• 先回りの心配:

  • 大衆の不信と怒り:
    4月中旬にはフランス人は、その状況に対し45%が"怒り"を表し、3月から16%も上がって62%もの人が政府の危機管理について不満を示した。これに関連して、欧州の他と比較すると、4月末の段階で、ドイツでは60%、イタリアでは41%、英国では29% が、それぞれの政府は"他の国と比べてコロナ対策をよりうまく管理している"と評価したのに対し、フランスでは12%の評価であった。確かに、初期段階でのMacron大統領のコロナウイルスに対する"戦争"での政府の失策があった。第一に、3月中旬には、パンデミックが欧州で勢いを増していたにも関わらず市長選挙を実施したこと。第二には、マスクと検査について混乱と透明性の欠如があったこと。医療専門家の感染防具が不適切だったこととマスクと大規模な検査の重要性を政府は軽視していたことが判明したことによる。よく言えば、公的な会談での意見の不一致や、幹部の準備と緊張感の欠如があったこと。悪く言えば、政治的な極論として政府は、ウイルス感染について"国家の嘘"をついて医療品供給不足を隠蔽した。

  • 政府は、国民がマスクを広く調達できるように保証し、また検査容量も5/11までに毎週70万件として疑念を払拭した。首相の最小の演説で"閉じ込め解除"については、46%が、"真実を語っている"とした。多数意見(55%)としては、政府がうまく国の経済再開を行っていることへの不信を表明した。信頼はMarcron大統領の政党(La Républiue En Marche! =The Republic On the Move =共和国前進)支持者の中では89%が支持したが、極右 (Rassemblement National =国民連合)では21%および左派 (La France Insoumise)では31%の支持だった。このようにMacron大統領の陣営と他の党派の支持層とでは、コロナ対策を巡っては本質的な支持の分裂状況となっている。

  • Macron大統領の場合、他の欧州のリーダーに比べて、対策への支持率が急落している。閉鎖の方針についてもわずか38%の支持であり、フランス大統領は、ドイツ、イタリア、英国のリーダーに比べて20-30%も差がある。このことは今後の見通しにも念頭に入れておく必要がある。Macron大統領は、(2018/10のフランスでの石油価格値上げなどでの抗議活動)での黄色いベスト運動の時に比べれば、遥かにうまくやっている。フランス人は構造的に時々自国の大統領に不満を爆発させる。にも関わらず、地域によってこまめに再開や様々なガイドラインなどを進めており、フランスの将来はまだ不透明といえる。4/13の危機の最中には大統領への非難は高まったが、その後若干持ち直した。

  • 業界幹部は、フランスは、今後閉鎖解除に向かって前進すべしと要望しているが、それまでの経験から、これをトップダウンで押し付けるのは控えるようにとしている。Macron大統領は、しばしばエリートと目されているように間接的に、引き続き各地の市長などにそれぞれの地域の事情に合った勧告をして、市民がガイドラインに従うようにしている。

>Top 15. England further restrictions from 14 Sept. 2020:

  • Social gatherings of more than six people will be illegal in England from Monday - with some exemptions - amid a steep rise in coronavirus cases:
  • The law change will ban larger groups meeting anywhere socially indoors or outdoors, the government said. But it will not apply to schools, workplaces or Covid-secure weddings, funerals and organised team sports.
    It will be enforced through a £100 fine if people fail to comply, doubling on each offence up to a maximum of £3,200.
    The new rules - which come into force on 14 September - mark a change to England's current guidance.  At present, the guidance says two households of any size are allowed to meet indoors or outdoors, or up to six people from different households outdoors. Until now the police have had no powers to stop gatherings unless they exceeded 30.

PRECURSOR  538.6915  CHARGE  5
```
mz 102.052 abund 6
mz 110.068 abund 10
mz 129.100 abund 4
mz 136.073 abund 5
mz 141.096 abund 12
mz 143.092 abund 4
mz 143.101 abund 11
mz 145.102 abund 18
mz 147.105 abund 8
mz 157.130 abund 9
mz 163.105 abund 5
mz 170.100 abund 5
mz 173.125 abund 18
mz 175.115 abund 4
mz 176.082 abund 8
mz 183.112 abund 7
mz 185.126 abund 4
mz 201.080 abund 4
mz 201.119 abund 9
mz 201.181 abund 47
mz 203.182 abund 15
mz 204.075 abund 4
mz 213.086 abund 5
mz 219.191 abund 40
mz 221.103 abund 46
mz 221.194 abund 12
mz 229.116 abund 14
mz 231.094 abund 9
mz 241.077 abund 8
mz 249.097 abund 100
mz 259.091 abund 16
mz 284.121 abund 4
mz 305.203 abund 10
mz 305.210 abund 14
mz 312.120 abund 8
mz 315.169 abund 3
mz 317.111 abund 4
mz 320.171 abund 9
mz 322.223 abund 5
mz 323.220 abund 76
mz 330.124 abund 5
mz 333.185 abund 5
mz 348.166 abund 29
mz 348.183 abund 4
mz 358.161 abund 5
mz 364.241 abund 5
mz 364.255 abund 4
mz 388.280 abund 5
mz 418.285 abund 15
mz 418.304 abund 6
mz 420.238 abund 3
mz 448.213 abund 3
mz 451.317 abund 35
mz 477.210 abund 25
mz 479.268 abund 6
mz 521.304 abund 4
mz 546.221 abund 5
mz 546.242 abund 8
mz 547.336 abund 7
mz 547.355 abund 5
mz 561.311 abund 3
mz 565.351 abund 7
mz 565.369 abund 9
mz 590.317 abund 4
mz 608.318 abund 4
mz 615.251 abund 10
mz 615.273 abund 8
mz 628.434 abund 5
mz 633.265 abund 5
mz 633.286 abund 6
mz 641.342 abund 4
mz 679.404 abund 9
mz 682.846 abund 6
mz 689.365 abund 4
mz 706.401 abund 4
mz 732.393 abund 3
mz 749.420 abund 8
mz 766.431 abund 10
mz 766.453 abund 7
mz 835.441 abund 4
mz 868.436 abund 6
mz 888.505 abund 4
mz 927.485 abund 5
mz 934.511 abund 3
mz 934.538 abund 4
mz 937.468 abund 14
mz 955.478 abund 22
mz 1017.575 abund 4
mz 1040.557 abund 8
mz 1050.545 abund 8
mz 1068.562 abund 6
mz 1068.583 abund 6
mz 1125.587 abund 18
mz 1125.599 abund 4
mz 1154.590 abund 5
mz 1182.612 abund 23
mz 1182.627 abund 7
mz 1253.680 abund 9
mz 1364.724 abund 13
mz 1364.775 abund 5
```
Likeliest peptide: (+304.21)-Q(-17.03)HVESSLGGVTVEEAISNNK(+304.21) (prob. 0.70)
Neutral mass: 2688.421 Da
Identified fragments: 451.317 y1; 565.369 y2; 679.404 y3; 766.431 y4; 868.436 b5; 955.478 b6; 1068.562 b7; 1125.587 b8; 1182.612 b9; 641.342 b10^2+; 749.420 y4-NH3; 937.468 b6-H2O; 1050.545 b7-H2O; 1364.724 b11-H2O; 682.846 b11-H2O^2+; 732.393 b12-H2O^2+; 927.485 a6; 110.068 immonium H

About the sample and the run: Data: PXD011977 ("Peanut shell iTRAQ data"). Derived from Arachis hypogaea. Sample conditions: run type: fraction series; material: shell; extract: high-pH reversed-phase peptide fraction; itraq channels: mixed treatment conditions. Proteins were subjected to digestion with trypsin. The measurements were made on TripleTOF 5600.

• Prime Minister Boris Johnson will give further details of the changes at a Downing Street news conference at 16:00 BST on Wednesday, alongside senior advisers Prof Chris Whitty and Sir Patrick Vallance.
    • "One of the pieces of feedback we had including from the police was that we needed the rules to be super simple so that everybody knows what they are," said Health Secretary Matt Hancock. 
      "And now this will now be rigorously enforced by the police."
    • Mr Hancock told BBC Breakfast: "This is really simple. Gatherings are ok, they should be socially distanced of course, but groups only of up to six."
      He said it means that some families will not be able to see both grandparents at the same time. "You know, I have three children," he said. "We have a family of five. And so we'll be able to see one other person at a time, as a whole family."
      Challenged on whether the new rules could stop grandparents helping out with childcare, Mr Hancock said: "I'm not actively trying to do that".
      But he said the government is "quite worried about" the "very serious problem" of children potentially passing on the virus to older grandparents.
  • 'Hope to turn it around by Christmas':
    • Matt Hancock said the rules would be in place for the "foreseeable future".
      "I really hope we can turn this round before Christmas. I think that, in a pandemic, Christmas is a long way off," he told BBC Radio 4.
      "Three months is a long time in a pandemic and I very much hope this strong rule, together with the local action we've taken in places like Bolton... I very much hope therefore this can work to do that by Christmas."
    • Mr Hancock was also asked about testing, after people with symptoms struggled to access testing in recent days.
      "Unfortunately we have seen this quite sharp rise in the last couple of weeks of people without symptoms who don't have a good reason coming forward and getting a test," he said, saying 25% of people who were getting a coronavirus test were not eligible.
      "I've even heard stories of people saying 'I'm going on holiday next week therefore I'm going to go get a test'. No. That's not what the testing system is there for."